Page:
It was at this point that Craig decided it was time he spread his wings and take on his first head chef role. He landed the job at Storrs Hall in Bowness, where he spent two years, before realising he wanted to get more experience in managing a restaurant instead of just the kitchen, which saw him move to the Duke of Edinburgh Hotel in Barrow. ‘It was a great insight into running a business and set me up well for the future, but I missed the kitchen too much and felt the food wasn’t up to scratch so I became head chef.’

Craig and his wife Louise had always wanted to run their own business, and soon enough an opportunity came up to take over The General Burgoyne in Ulverston. They jumped at the chance, and finally had a restaurant to call their own. ‘Louise was a biomedical scientist at the time and had no experience in hospitality but it didn’t stop us,’ he says. ‘We took over the tenancy from a brewery as it was less of a risk, and we won multiple awards from Cumbria Life and Lancashire Life as well as getting a mention in lots of the big national guides. From the beginning we had always said if we could keep it going successfully for four years then we would move on to something that was truly our own.’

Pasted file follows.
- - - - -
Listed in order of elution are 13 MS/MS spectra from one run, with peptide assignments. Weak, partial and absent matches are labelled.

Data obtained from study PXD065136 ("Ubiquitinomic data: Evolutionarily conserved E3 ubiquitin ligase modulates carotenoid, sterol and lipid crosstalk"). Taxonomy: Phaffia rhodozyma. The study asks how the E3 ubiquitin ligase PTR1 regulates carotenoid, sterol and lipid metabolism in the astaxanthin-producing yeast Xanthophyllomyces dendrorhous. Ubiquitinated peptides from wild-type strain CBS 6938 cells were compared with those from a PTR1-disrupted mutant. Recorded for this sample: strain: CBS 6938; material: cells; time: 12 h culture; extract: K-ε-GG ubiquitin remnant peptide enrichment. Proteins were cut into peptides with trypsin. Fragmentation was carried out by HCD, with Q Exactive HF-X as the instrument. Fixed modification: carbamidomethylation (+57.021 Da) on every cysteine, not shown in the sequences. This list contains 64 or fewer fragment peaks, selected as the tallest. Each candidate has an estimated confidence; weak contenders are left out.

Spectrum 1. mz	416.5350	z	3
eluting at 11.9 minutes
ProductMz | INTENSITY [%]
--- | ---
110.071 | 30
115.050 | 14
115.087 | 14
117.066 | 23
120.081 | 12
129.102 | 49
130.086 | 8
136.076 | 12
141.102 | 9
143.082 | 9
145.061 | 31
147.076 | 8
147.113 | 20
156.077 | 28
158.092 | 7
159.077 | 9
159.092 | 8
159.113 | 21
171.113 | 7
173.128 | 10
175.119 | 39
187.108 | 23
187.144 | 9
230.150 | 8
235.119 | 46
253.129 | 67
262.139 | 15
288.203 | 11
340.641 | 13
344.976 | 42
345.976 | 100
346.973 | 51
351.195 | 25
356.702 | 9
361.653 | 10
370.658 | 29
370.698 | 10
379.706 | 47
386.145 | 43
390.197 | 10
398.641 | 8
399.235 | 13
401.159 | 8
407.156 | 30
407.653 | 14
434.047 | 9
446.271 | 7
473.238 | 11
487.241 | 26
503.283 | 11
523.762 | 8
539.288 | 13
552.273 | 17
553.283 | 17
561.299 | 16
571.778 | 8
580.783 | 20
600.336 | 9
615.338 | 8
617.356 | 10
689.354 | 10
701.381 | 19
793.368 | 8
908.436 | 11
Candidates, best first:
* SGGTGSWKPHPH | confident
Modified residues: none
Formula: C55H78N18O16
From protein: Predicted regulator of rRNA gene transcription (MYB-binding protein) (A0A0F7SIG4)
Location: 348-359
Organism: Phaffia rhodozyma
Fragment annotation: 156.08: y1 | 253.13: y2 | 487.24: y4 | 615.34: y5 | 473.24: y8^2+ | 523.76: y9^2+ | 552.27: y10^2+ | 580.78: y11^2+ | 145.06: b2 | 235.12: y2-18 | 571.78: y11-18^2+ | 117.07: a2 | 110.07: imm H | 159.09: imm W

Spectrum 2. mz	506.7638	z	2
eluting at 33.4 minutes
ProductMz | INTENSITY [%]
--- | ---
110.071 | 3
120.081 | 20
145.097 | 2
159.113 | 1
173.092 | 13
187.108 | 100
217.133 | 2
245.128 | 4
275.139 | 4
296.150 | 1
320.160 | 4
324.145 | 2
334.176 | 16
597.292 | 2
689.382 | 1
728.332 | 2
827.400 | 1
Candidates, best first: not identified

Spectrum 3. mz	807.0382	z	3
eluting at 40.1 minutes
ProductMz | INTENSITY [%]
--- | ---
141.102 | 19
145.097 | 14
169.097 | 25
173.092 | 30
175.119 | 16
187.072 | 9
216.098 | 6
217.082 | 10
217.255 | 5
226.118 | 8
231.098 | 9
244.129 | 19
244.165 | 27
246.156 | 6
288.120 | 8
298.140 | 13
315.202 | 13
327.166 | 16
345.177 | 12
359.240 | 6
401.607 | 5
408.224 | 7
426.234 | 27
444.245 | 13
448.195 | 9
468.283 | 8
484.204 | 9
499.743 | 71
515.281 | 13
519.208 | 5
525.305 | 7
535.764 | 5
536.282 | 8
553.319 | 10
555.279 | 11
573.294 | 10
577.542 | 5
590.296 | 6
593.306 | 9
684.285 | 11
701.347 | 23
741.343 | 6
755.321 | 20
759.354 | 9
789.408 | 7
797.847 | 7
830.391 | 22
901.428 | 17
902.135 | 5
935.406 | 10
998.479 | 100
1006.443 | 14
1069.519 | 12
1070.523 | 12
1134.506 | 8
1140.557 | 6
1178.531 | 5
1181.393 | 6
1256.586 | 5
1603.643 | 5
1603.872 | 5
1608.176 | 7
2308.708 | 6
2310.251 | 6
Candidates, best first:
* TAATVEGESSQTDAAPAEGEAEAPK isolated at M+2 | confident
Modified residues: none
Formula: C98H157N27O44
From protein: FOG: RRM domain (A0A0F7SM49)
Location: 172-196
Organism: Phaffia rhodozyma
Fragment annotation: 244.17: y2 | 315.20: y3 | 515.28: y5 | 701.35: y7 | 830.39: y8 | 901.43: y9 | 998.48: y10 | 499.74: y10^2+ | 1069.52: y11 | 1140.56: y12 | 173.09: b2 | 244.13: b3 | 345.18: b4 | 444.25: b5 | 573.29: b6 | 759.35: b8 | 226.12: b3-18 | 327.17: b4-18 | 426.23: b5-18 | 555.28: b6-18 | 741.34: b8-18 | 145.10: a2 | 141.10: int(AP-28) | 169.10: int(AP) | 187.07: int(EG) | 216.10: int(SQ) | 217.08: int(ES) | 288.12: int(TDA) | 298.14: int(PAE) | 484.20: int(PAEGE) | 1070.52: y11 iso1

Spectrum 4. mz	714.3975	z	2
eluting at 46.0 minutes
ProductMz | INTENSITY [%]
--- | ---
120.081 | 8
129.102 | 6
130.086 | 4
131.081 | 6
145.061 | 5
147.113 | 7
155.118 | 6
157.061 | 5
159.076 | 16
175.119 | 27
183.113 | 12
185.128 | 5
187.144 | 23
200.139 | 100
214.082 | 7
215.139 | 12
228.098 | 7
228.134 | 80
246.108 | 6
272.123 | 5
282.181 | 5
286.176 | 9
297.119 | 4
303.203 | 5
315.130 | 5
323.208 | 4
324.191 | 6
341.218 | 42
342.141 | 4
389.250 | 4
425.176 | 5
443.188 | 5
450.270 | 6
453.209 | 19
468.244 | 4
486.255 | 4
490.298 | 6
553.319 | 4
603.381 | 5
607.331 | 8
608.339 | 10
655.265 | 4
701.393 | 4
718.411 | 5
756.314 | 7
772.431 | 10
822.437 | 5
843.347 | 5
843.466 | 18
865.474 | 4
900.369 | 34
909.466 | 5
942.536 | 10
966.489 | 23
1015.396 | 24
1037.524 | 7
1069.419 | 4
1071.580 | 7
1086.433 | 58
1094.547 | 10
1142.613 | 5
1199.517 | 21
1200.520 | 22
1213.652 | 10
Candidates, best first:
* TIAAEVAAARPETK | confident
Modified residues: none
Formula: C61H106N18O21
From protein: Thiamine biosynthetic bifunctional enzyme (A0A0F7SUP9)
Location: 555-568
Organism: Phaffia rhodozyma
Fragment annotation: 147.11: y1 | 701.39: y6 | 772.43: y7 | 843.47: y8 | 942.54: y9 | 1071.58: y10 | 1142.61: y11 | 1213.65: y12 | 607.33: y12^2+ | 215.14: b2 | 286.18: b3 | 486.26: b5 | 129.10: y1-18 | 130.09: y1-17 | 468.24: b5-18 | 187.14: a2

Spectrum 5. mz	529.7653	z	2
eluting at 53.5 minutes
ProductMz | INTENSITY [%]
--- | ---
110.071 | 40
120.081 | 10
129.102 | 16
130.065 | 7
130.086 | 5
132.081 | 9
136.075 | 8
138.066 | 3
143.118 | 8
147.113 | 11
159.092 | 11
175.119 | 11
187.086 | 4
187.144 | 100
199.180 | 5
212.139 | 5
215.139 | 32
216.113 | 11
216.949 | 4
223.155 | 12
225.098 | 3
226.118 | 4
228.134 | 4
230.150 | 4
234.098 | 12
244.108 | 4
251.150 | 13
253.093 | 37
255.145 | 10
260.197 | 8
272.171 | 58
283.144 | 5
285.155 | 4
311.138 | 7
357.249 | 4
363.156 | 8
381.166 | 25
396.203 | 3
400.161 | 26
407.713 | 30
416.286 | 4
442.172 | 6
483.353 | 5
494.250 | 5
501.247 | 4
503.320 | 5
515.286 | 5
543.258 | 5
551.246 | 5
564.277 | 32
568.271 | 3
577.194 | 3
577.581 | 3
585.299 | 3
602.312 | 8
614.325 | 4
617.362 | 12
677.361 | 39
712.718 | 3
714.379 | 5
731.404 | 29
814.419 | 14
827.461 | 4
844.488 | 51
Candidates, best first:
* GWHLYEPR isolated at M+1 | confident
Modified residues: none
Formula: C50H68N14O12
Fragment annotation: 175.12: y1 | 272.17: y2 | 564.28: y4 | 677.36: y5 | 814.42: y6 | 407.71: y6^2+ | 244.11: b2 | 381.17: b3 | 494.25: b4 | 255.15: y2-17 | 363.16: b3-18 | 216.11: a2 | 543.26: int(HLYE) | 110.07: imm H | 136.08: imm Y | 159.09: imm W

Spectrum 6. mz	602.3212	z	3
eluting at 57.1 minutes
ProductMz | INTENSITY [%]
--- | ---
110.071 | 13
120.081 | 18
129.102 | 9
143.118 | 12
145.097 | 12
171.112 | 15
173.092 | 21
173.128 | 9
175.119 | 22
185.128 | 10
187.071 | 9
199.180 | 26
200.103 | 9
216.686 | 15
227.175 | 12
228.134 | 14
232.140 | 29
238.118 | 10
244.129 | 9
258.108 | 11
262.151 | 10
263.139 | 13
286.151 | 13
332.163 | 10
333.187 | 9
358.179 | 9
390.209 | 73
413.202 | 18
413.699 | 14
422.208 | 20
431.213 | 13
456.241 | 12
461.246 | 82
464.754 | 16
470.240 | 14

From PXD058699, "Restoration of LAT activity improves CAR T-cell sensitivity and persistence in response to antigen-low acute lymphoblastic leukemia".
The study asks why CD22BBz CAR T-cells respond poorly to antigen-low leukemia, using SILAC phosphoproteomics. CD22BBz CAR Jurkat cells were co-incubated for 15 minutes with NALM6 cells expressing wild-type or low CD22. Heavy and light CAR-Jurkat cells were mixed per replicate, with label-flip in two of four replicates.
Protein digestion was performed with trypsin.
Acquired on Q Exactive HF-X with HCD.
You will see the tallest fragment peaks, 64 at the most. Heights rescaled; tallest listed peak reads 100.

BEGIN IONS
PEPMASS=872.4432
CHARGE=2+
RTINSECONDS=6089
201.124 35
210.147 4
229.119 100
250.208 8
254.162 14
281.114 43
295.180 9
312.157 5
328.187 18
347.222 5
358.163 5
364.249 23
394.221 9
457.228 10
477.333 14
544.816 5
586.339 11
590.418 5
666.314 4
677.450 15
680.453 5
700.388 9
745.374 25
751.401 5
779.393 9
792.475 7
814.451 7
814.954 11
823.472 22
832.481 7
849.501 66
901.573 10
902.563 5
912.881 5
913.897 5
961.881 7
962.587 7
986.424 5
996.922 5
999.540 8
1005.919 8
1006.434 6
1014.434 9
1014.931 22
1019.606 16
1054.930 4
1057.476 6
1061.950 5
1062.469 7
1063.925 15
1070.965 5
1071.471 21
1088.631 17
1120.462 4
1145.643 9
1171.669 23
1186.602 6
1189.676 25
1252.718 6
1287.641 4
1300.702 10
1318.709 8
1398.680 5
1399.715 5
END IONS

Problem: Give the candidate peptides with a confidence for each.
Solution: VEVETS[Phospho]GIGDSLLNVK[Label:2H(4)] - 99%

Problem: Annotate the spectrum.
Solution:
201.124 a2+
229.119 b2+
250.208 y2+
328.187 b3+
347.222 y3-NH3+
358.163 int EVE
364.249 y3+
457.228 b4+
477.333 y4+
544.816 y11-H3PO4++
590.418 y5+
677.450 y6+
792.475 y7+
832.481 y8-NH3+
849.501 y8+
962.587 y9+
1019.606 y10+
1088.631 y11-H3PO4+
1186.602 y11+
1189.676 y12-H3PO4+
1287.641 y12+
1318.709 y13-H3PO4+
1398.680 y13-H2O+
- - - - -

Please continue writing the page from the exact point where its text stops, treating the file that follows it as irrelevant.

After four years The General Burgoyne was still going strong, so Craig and Louise decided to go the whole hog and buy their own restaurant outright. That place was Virginia House, which opened in 2015. When Craig and Louise took it over it was a bed and breakfast without a restaurant or bar, so they had their work cut out for them. ‘We put every penny we had into buying the place and did as much of the refurbishment as we could ourselves,’ says Craig. ‘It was a real hands-on effort to get the doors open, but it was worth it – doing everything yourself rather than paying other people to do it means you get to know how everything works. Now when something goes wrong I know how to fix it.’


Two and a half years after opening, Virginia House is now a well-established restaurant with rooms (plus a gin parlour) in the North West. It has 2 AA rosettes, an entry in the Good Food Guide, and Craig is aiming for a star in the future. ‘Our food has really evolved from when we first opened,’ he says. ‘I've learnt that by focusing on what is true to my heart we can produce dishes that blow people away. People have really embraced that and we’ve started to get compared to legendary places like L’Enclume and Gilpin Lodge, which just blows me away.’